"The pitching and the defense is playing at a very high level and we're able to get the outs as soon as they're available, for the most part," said Texas head coach Augie Garrido.
Another big number from Saturday was 15. Texas right fielder Kyle Russell launched his 15th homerun of the season and his second in as many games. We are barely into conference play and Russell is only five homeruns away from the Texas single-season homerun record (Jeff Ontiveros, 20 - 2002).
"The long ball's nice, but it's not everything. It's coming through in the clutch," Russell told Inside Texas. "Homeruns aren't everything, but I'm lucky to have a few this season and hopefully we'll see how things go."
Russell is well aware of the impending record, but said he needs to keep from focusing on a number.
"I'd be lying if I said it wasn't in the back of my mind because I'm so close to it, but if it starts getting stuck in my head that I have to do this and that, then I fall into the dungeon most hitters fall into. I told myself from the beginning I'm not going to fall into that dungeon," said Russell.
Russell is now ninth all-time on the career homerun list at Texas with 25.
It was a spectacular outing for Texas starting pitcher Adrian Alaniz. The junior right-hander pitched seven shutout innings and with the win he raised his record to 7-1 on the season. Alaniz stuck out all three batters he faced in the seventh inning and six total on the game. A complete-game shutout was in sight, but with the game in hand Texas replaced Alaniz in the eighth with redshirt freshman Alex Posey. Alaniz said he wasn't upset when he was yanked.
"It was the time where pitch counts and fatigue started to play a factor. If they wanted to get some reps for somebody else, I was up for it and if not I was ready to go out there in the eighth inning."
Texas jumped out very early, taking a 2-0 lead after the first inning, but there was also some strange goings on in the opening frame.
Texas batted out of order in the bottom of the first, with Chance Wheeless going before Jordan Danks. Fortunately for Texas, Kansas State didn't catch the mistake until the bottom of the second, when Danks came out before Wheeless. As Wheeless approached the plate for his at-bat, Kansas State skipper Brad Hill jogged out of the visiting dugout to voice his complaint.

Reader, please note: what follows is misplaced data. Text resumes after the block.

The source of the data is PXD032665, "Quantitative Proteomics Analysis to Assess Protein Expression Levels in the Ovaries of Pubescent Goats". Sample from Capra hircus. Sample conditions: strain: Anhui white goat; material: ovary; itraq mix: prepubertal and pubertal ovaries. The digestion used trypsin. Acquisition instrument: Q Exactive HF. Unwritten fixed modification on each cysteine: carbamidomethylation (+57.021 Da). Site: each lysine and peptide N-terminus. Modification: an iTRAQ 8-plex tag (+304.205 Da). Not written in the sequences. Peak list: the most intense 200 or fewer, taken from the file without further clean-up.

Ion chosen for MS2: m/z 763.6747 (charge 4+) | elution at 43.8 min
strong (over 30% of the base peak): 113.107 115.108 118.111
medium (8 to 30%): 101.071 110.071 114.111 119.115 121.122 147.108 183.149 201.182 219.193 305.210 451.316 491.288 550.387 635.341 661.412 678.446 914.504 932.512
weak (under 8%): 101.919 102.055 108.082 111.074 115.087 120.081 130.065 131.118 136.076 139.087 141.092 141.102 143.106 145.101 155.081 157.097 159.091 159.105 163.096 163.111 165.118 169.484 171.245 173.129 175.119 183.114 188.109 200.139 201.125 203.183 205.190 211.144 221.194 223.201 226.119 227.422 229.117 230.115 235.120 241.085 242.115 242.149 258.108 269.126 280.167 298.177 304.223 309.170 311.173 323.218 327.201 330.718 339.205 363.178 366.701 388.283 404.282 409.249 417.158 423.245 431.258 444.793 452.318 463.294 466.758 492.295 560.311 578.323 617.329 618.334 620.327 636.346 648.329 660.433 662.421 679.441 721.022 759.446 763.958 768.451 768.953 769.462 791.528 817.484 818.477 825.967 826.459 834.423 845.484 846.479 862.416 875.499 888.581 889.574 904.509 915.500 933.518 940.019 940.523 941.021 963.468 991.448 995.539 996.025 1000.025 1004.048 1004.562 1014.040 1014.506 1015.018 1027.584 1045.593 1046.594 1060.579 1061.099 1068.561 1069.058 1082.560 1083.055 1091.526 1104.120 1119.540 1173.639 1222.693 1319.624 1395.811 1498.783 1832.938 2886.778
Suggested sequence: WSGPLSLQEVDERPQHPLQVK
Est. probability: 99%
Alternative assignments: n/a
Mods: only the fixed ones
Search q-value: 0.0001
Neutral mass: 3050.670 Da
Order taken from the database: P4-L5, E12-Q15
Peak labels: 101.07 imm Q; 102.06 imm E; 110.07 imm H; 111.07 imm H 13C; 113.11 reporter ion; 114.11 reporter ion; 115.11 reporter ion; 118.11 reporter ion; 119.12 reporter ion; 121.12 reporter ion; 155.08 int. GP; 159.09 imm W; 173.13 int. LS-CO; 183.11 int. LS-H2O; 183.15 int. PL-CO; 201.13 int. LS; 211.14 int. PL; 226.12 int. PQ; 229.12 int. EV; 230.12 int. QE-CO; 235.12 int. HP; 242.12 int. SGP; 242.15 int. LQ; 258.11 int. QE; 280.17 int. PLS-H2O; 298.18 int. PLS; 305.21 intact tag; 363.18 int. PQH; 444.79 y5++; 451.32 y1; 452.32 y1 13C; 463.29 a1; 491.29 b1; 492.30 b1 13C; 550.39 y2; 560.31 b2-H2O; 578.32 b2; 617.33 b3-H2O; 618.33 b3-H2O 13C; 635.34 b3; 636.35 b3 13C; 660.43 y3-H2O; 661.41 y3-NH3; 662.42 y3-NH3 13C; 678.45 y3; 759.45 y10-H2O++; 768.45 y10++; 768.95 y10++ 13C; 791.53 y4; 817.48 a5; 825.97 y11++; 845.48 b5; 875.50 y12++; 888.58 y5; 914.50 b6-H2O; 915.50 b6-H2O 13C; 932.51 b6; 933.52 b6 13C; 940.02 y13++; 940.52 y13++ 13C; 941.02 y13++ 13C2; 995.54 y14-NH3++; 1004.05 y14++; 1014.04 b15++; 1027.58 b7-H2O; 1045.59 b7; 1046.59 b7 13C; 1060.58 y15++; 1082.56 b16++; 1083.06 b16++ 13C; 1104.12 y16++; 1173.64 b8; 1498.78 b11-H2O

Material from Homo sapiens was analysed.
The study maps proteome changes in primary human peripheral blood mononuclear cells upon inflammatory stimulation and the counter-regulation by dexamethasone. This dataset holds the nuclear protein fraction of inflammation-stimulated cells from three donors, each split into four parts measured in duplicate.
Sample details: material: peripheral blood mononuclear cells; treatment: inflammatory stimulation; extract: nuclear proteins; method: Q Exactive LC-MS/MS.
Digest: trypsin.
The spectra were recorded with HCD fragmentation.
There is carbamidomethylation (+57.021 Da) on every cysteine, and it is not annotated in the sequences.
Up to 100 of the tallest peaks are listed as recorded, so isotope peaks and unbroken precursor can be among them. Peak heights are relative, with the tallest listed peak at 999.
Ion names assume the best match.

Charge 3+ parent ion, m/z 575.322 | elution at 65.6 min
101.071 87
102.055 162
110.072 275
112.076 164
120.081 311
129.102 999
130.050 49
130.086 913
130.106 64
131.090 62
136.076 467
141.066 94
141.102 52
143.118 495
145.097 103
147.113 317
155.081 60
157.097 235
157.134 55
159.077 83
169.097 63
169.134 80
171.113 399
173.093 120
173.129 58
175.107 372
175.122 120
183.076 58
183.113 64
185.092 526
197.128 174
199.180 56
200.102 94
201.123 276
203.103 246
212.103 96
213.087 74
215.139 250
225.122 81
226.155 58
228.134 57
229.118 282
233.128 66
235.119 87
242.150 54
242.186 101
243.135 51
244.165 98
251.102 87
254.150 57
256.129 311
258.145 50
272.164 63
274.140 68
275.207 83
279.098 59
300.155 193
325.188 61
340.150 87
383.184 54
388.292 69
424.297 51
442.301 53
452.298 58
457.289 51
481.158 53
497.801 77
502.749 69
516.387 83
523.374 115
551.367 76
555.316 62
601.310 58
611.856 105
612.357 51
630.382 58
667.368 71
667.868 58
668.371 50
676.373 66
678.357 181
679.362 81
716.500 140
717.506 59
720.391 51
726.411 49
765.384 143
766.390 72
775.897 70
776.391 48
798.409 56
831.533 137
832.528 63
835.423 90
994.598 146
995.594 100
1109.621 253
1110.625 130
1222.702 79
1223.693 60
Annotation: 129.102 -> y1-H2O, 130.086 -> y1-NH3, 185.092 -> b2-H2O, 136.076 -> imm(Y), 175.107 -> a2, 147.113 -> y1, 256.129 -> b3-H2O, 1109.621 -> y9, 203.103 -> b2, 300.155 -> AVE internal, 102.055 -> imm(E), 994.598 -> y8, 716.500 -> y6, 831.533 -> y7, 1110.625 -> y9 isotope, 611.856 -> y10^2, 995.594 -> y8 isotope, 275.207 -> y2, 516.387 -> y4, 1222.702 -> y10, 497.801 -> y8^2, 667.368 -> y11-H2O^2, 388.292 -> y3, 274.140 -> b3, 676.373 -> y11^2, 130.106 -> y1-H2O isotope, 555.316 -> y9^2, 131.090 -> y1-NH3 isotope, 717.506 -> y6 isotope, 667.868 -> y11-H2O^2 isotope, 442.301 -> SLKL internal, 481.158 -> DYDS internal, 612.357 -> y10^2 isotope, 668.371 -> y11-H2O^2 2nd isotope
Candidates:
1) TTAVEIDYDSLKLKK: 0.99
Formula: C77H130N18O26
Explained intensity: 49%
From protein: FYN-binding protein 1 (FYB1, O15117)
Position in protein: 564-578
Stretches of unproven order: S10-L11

The reason the Wildcats didn't catch the mistake is because the line-up they were given showed Wheeless batting before Danks. This was also the line-up that Wheeless and Danks saw when they batted out of order, but the official line-up given to the umpire had Danks before Wheeless.
"What we have here, as they said in Cool Hand Luke, is a failure to communicate," said Garrido. "Those pieces of paper go through a lot of hands from the board in the office to the computers to the press box to a lot of people and we apparently had several of them floating around and two were different."
Play was stopped as the umpires convened to talk about what to do, but nothing could be done. The two-run first inning couldn't be retroactively wiped out. When play finally started up again, the Longhorns dropped another three runs on the Wildcats in the second inning. All-in-all, only a single Texas starter left the game without a hit, Russell Moldenhauer, and that's because Moldenhauer was walked both times he stepped up to the plate. In fact, the sixth was the first inning of the ballgame that the Longhorns didn't score a run.
It was a big win for Texas, but Garrido said he's more concerned about his team's development as they head into conference play and that wins and losses don't define his team, or him for that matter.
"My life is not defined by winning and losing…I enjoy it more though," said Garrido with a smile.
Texas closes out the series against Kansas State with a 1 p.m. game on Sunday. Texas will likely send LHP Joseph Krebs (4-0, 2.48 ERA) to the mound to face LHP Ben Hornbeck (2-0, 5.74 ERA) of the Wildcats. After the K-State series, Texas will face the Rice Owls on Tuesday night at the Disch. First pitch for that game is slated for 6:05 p.m.